A new father proudly showed me his baby the other day. He was so full of glee as he began to tell me the many plans he had for his son. My mind fell back to a day, almost 18 years ago, when my first child was born and I quickly remembered my own plan, for I sensed, it was also his. My plan was simple: I would be the perfect mother and raise the perfect child. I didn't put it into those words at the time, but in retrospect, that was it.
I had my daughter later in life, so I had the advantage of seeing my friends make lots of mistakes, as all parents do, and with the wisdom I gained from them I was certain that I was well-equipped to get the parenting thing just right. My daughter would have everything she needed to grow into a well-mannered, intelligent, virtuous, well-educated person. I was convinced nothing short of this would result from my parenting skills but, much to my dismay, reality soon hit.
I don't remember exactly what my first blunder was or when life's first wrench showed up, or even how soon it took place after she was born, but I do remember clearly that feeling when we have to face the truth and we realize that what we dreamed of just isn't going to happen. There would be no perfect childhood and therefore, no perfect child. Why? Because there was no perfect life and certainly no perfect me!
Being a parent is arguably the most humbling experience in life. It's not just being the imperfect parent that humbles us, but also facing the reality of who we are: our strengths and our weaknesses, our praiseworthy qualities and the one's we hope no one ever notices, sometimes manifest in our very own children. The older they grow the more they begin to resemble us for better and for worse. There were some moments when my children were growing up (and there are still moments and will probably always be moments!) when they would do something that would make me just want to bury my head in the sand, because what they did was exactly what I would have done, and it was not at all flattering to oneself.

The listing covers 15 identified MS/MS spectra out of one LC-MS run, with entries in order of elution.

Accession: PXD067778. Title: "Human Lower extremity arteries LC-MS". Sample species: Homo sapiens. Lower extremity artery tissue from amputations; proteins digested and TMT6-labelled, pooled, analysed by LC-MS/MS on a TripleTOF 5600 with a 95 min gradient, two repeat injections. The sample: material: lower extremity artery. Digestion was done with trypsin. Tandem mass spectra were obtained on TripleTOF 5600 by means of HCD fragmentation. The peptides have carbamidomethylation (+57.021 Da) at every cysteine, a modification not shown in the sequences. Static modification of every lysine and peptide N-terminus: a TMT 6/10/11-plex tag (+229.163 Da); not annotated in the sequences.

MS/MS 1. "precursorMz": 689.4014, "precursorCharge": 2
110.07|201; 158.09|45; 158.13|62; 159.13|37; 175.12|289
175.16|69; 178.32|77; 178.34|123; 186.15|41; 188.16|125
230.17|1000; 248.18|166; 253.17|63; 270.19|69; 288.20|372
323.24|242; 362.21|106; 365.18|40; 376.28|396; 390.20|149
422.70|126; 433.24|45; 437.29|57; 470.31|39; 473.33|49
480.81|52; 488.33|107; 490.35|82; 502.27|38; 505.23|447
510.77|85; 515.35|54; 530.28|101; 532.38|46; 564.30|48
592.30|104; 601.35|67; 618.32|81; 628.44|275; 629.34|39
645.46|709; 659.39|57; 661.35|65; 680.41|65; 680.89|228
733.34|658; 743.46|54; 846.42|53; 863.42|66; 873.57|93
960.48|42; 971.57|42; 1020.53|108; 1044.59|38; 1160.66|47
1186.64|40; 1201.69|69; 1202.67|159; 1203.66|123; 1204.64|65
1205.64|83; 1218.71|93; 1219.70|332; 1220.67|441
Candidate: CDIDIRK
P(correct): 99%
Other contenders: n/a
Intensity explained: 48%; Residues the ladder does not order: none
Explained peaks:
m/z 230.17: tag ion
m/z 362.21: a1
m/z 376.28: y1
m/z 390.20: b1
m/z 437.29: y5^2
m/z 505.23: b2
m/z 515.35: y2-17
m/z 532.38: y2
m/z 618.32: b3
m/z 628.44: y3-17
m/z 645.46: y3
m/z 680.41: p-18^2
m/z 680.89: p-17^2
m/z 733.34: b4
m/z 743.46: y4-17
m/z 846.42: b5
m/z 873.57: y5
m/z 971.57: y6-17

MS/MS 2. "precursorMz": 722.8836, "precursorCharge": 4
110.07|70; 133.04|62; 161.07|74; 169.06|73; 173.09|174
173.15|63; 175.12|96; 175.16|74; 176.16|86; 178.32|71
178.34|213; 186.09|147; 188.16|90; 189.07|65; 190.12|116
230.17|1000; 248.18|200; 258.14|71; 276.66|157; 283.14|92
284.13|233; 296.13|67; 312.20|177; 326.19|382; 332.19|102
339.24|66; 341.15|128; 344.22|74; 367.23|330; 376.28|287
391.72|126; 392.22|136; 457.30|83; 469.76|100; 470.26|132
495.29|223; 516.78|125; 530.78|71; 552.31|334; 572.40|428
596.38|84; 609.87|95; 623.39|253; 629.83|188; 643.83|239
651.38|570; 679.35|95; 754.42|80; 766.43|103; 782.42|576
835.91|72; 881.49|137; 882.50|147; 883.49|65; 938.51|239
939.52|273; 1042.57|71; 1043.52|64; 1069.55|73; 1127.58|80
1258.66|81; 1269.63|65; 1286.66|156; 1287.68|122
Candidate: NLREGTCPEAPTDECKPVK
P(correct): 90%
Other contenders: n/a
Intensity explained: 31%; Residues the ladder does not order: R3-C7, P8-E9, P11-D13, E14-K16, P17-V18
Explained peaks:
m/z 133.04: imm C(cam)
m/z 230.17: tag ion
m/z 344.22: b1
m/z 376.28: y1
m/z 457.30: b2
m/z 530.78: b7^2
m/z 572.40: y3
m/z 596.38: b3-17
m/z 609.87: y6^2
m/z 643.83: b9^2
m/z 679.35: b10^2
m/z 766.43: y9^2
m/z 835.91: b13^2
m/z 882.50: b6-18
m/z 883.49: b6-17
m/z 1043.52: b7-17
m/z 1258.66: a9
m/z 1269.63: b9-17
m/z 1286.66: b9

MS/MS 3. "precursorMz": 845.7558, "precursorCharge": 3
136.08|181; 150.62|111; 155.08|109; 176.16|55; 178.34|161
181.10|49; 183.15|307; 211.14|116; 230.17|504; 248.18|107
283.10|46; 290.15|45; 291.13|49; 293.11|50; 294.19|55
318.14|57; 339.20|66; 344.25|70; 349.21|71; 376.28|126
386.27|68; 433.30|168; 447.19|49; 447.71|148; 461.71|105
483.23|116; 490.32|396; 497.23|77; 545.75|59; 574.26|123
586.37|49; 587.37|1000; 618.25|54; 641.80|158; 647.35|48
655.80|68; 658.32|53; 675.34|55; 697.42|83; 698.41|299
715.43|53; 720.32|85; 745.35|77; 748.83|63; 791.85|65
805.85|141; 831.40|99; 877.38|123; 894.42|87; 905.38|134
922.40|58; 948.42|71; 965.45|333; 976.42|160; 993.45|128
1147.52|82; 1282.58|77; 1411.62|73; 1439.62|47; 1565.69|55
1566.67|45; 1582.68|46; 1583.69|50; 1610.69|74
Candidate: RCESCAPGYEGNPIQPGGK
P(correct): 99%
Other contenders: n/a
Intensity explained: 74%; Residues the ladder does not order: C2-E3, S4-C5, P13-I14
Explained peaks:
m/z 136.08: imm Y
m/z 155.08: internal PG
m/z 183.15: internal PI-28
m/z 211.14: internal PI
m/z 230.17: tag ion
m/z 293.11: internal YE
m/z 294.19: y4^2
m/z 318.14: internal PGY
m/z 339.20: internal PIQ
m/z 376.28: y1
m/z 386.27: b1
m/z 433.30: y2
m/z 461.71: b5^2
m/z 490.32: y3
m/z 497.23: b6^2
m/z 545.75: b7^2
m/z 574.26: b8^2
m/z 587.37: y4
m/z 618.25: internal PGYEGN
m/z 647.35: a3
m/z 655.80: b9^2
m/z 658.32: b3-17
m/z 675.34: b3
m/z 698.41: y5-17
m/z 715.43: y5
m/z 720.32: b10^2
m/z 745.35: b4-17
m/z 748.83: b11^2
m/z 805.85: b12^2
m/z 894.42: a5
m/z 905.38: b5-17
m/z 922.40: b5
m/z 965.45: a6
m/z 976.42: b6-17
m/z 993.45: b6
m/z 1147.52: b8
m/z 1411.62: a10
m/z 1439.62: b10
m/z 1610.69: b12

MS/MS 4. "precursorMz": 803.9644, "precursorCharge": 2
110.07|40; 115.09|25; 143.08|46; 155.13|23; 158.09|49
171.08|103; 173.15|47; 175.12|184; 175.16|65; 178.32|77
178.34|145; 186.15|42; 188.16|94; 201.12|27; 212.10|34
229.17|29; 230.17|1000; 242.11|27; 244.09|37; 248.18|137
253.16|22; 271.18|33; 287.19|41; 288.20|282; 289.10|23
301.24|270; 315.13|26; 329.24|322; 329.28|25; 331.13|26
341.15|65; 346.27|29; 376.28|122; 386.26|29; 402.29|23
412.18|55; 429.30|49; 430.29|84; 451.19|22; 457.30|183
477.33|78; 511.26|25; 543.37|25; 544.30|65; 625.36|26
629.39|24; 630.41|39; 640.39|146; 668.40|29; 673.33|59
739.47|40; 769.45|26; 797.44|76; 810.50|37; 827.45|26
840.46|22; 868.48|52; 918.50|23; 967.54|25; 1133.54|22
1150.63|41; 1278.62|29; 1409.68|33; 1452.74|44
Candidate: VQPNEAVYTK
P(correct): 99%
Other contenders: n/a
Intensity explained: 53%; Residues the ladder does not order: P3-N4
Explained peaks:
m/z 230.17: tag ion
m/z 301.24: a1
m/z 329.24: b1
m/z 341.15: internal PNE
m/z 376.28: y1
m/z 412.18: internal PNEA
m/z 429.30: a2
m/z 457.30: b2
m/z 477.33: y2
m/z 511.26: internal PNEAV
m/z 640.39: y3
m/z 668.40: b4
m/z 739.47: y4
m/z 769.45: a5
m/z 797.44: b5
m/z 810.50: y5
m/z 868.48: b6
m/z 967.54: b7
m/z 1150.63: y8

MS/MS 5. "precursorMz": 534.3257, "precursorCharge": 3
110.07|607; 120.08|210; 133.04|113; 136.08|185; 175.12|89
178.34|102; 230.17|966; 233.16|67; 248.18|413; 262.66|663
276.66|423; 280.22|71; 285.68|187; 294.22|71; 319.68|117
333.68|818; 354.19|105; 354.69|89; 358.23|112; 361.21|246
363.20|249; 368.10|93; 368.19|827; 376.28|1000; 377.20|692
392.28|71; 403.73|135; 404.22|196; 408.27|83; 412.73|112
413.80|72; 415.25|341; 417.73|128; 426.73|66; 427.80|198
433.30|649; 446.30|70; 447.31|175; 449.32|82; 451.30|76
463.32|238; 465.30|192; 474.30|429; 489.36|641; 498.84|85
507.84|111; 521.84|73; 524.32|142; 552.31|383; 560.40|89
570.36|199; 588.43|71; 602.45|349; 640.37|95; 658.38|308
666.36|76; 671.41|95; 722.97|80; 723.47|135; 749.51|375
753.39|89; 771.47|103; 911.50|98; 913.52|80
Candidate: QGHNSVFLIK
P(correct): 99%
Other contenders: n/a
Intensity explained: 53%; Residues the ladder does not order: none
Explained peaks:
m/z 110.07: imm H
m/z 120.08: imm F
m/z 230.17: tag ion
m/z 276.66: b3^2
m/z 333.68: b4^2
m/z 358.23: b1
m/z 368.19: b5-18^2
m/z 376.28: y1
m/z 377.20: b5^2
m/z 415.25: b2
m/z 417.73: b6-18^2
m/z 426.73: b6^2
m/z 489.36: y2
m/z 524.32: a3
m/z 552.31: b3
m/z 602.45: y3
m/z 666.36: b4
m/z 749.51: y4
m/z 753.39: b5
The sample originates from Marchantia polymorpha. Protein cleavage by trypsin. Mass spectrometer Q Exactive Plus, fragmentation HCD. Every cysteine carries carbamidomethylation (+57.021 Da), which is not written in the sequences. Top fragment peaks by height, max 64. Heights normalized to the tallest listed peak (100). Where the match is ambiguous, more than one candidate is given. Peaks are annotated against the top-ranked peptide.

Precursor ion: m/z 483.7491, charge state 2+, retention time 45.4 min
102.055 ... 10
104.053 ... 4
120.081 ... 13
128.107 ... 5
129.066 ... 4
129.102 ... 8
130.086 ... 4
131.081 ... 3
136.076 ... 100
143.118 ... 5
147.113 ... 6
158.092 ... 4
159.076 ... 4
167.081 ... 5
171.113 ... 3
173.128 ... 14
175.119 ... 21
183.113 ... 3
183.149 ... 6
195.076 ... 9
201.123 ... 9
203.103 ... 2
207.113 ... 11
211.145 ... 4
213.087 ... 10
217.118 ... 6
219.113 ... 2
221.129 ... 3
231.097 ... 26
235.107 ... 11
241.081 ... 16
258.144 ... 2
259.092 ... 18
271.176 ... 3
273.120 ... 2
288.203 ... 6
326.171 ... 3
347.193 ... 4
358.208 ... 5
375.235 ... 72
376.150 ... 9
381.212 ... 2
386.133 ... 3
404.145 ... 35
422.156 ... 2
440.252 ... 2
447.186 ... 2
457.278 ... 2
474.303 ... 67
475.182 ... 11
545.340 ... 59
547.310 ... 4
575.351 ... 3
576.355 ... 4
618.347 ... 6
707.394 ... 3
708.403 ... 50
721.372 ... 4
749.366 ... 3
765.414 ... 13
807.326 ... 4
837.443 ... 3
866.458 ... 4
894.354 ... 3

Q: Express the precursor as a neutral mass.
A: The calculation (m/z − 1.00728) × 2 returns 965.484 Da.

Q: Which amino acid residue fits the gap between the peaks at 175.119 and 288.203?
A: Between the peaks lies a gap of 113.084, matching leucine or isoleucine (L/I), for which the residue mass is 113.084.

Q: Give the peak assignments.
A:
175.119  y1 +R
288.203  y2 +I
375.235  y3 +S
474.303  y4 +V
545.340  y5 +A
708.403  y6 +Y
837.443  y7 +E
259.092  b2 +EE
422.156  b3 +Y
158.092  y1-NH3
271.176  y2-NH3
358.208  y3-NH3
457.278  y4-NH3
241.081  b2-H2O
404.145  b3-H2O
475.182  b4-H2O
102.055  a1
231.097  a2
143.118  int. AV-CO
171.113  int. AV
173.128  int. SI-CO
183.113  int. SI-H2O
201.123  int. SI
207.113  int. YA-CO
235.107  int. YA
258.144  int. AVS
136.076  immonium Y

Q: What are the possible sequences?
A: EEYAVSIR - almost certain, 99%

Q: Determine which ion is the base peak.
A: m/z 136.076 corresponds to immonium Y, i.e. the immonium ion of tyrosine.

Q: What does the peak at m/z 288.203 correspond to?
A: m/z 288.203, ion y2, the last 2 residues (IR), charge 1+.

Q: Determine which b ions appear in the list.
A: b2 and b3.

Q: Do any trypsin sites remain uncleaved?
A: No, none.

No! we will not be the perfect parent and there will not be a perfect child for you or for me, but if we get things fairly right--at least on the side of good--than there will be a wonderful child, with their own strengths and weaknesses, but doled out in different proportions though somewhat similar to our own. We will continue to love them unconditionally in spite of their imperfections as our parents loved us, and we will eventually forgive ourselves for not having got it just right. There is an ease that comes with this acceptance that somehow makes it all right, and such is the nature of parenting.
As much as social media posts might look like it, as much as the bumper stickers might proclaim it, and as much as the parents might project it there is no such thing as a perfect parent or a perfect childhood. There are some parents whose lives are fairly easy and those whose lives are more difficult, and there are childhoods that are fairly easy and those that are more difficult, but no child--no matter how idyllic their childhood seems--ever escapes life's difficulties when growing up. Through the struggles, our children sculpt who they will become as human beings, just as we did and still do, and it's our job, as their parents to guide our children to become not perfect, but their very best, whatever that may be.